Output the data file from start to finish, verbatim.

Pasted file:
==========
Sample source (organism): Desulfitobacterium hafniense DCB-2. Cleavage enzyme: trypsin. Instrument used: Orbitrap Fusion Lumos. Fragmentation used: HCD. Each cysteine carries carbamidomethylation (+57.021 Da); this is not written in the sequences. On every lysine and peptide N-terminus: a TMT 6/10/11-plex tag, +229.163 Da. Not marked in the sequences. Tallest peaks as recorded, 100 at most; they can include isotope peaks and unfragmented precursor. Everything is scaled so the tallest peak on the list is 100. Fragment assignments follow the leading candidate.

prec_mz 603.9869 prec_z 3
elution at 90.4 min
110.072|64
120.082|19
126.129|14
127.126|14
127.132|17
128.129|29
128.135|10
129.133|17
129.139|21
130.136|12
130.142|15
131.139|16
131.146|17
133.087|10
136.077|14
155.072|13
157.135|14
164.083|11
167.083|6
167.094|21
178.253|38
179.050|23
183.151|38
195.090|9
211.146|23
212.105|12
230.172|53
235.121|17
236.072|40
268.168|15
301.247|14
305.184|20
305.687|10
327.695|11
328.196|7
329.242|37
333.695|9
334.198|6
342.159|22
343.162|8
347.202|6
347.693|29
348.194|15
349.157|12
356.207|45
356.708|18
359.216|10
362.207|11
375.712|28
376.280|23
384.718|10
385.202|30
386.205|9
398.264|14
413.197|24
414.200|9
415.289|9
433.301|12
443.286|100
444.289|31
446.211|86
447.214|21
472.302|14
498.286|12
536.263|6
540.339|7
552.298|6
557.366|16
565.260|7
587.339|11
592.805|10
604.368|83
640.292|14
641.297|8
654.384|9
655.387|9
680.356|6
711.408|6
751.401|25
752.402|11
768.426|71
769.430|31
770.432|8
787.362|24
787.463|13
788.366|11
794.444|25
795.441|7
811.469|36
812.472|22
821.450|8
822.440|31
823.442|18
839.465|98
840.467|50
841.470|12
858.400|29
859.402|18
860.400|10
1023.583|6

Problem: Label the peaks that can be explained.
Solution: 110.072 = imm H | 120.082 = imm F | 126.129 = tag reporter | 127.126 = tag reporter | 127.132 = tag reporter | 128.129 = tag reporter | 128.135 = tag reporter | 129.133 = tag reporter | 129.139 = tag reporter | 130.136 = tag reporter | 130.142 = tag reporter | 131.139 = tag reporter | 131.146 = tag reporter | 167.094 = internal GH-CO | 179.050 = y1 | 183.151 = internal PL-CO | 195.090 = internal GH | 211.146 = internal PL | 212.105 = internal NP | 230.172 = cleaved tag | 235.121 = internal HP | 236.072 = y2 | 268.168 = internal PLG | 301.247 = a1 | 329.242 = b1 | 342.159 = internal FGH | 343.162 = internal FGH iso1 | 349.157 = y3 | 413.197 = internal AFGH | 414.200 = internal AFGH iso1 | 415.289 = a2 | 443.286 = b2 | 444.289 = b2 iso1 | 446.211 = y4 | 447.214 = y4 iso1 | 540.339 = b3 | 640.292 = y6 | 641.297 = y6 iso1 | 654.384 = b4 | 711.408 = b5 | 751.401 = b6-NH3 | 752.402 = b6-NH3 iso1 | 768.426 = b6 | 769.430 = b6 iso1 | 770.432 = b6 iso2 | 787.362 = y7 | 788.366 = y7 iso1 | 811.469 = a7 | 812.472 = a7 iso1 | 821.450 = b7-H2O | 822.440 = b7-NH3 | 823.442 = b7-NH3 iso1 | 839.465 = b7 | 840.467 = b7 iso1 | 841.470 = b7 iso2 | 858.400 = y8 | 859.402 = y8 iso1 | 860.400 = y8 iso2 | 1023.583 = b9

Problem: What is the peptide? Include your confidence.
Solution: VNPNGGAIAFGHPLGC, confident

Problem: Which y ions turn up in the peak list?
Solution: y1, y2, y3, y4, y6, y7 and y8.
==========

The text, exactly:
Sample source (organism): Desulfitobacterium hafniense DCB-2. Cleavage enzyme: trypsin. Instrument used: Orbitrap Fusion Lumos. Fragmentation used: HCD. Each cysteine carries carbamidomethylation (+57.021 Da); this is not written in the sequences. On every lysine and peptide N-terminus: a TMT 6/10/11-plex tag, +229.163 Da. Not marked in the sequences. Tallest peaks as recorded, 100 at most; they can include isotope peaks and unfragmented precursor. Everything is scaled so the tallest peak on the list is 100. Fragment assignments follow the leading candidate.

prec_mz 603.9869 prec_z 3
elution at 90.4 min
110.072|64
120.082|19
126.129|14
127.126|14
127.132|17
128.129|29
128.135|10
129.133|17
129.139|21
130.136|12
130.142|15
131.139|16
131.146|17
133.087|10
136.077|14
155.072|13
157.135|14
164.083|11
167.083|6
167.094|21
178.253|38
179.050|23
183.151|38
195.090|9
211.146|23
212.105|12
230.172|53
235.121|17
236.072|40
268.168|15
301.247|14
305.184|20
305.687|10
327.695|11
328.196|7
329.242|37
333.695|9
334.198|6
342.159|22
343.162|8
347.202|6
347.693|29
348.194|15
349.157|12
356.207|45
356.708|18
359.216|10
362.207|11
375.712|28
376.280|23
384.718|10
385.202|30
386.205|9
398.264|14
413.197|24
414.200|9
415.289|9
433.301|12
443.286|100
444.289|31
446.211|86
447.214|21
472.302|14
498.286|12
536.263|6
540.339|7
552.298|6
557.366|16
565.260|7
587.339|11
592.805|10
604.368|83
640.292|14
641.297|8
654.384|9
655.387|9
680.356|6
711.408|6
751.401|25
752.402|11
768.426|71
769.430|31
770.432|8
787.362|24
787.463|13
788.366|11
794.444|25
795.441|7
811.469|36
812.472|22
821.450|8
822.440|31
823.442|18
839.465|98
840.467|50
841.470|12
858.400|29
859.402|18
860.400|10
1023.583|6

Problem: Label the peaks that can be explained.
Solution: 110.072 = imm H | 120.082 = imm F | 126.129 = tag reporter | 127.126 = tag reporter | 127.132 = tag reporter | 128.129 = tag reporter | 128.135 = tag reporter | 129.133 = tag reporter | 129.139 = tag reporter | 130.136 = tag reporter | 130.142 = tag reporter | 131.139 = tag reporter | 131.146 = tag reporter | 167.094 = internal GH-CO | 179.050 = y1 | 183.151 = internal PL-CO | 195.090 = internal GH | 211.146 = internal PL | 212.105 = internal NP | 230.172 = cleaved tag | 235.121 = internal HP | 236.072 = y2 | 268.168 = internal PLG | 301.247 = a1 | 329.242 = b1 | 342.159 = internal FGH | 343.162 = internal FGH iso1 | 349.157 = y3 | 413.197 = internal AFGH | 414.200 = internal AFGH iso1 | 415.289 = a2 | 443.286 = b2 | 444.289 = b2 iso1 | 446.211 = y4 | 447.214 = y4 iso1 | 540.339 = b3 | 640.292 = y6 | 641.297 = y6 iso1 | 654.384 = b4 | 711.408 = b5 | 751.401 = b6-NH3 | 752.402 = b6-NH3 iso1 | 768.426 = b6 | 769.430 = b6 iso1 | 770.432 = b6 iso2 | 787.362 = y7 | 788.366 = y7 iso1 | 811.469 = a7 | 812.472 = a7 iso1 | 821.450 = b7-H2O | 822.440 = b7-NH3 | 823.442 = b7-NH3 iso1 | 839.465 = b7 | 840.467 = b7 iso1 | 841.470 = b7 iso2 | 858.400 = y8 | 859.402 = y8 iso1 | 860.400 = y8 iso2 | 1023.583 = b9

Problem: What is the peptide? Include your confidence.
Solution: VNPNGGAIAFGHPLGC, confident

Problem: Which y ions turn up in the peak list?
Solution: y1, y2, y3, y4, y6, y7 and y8.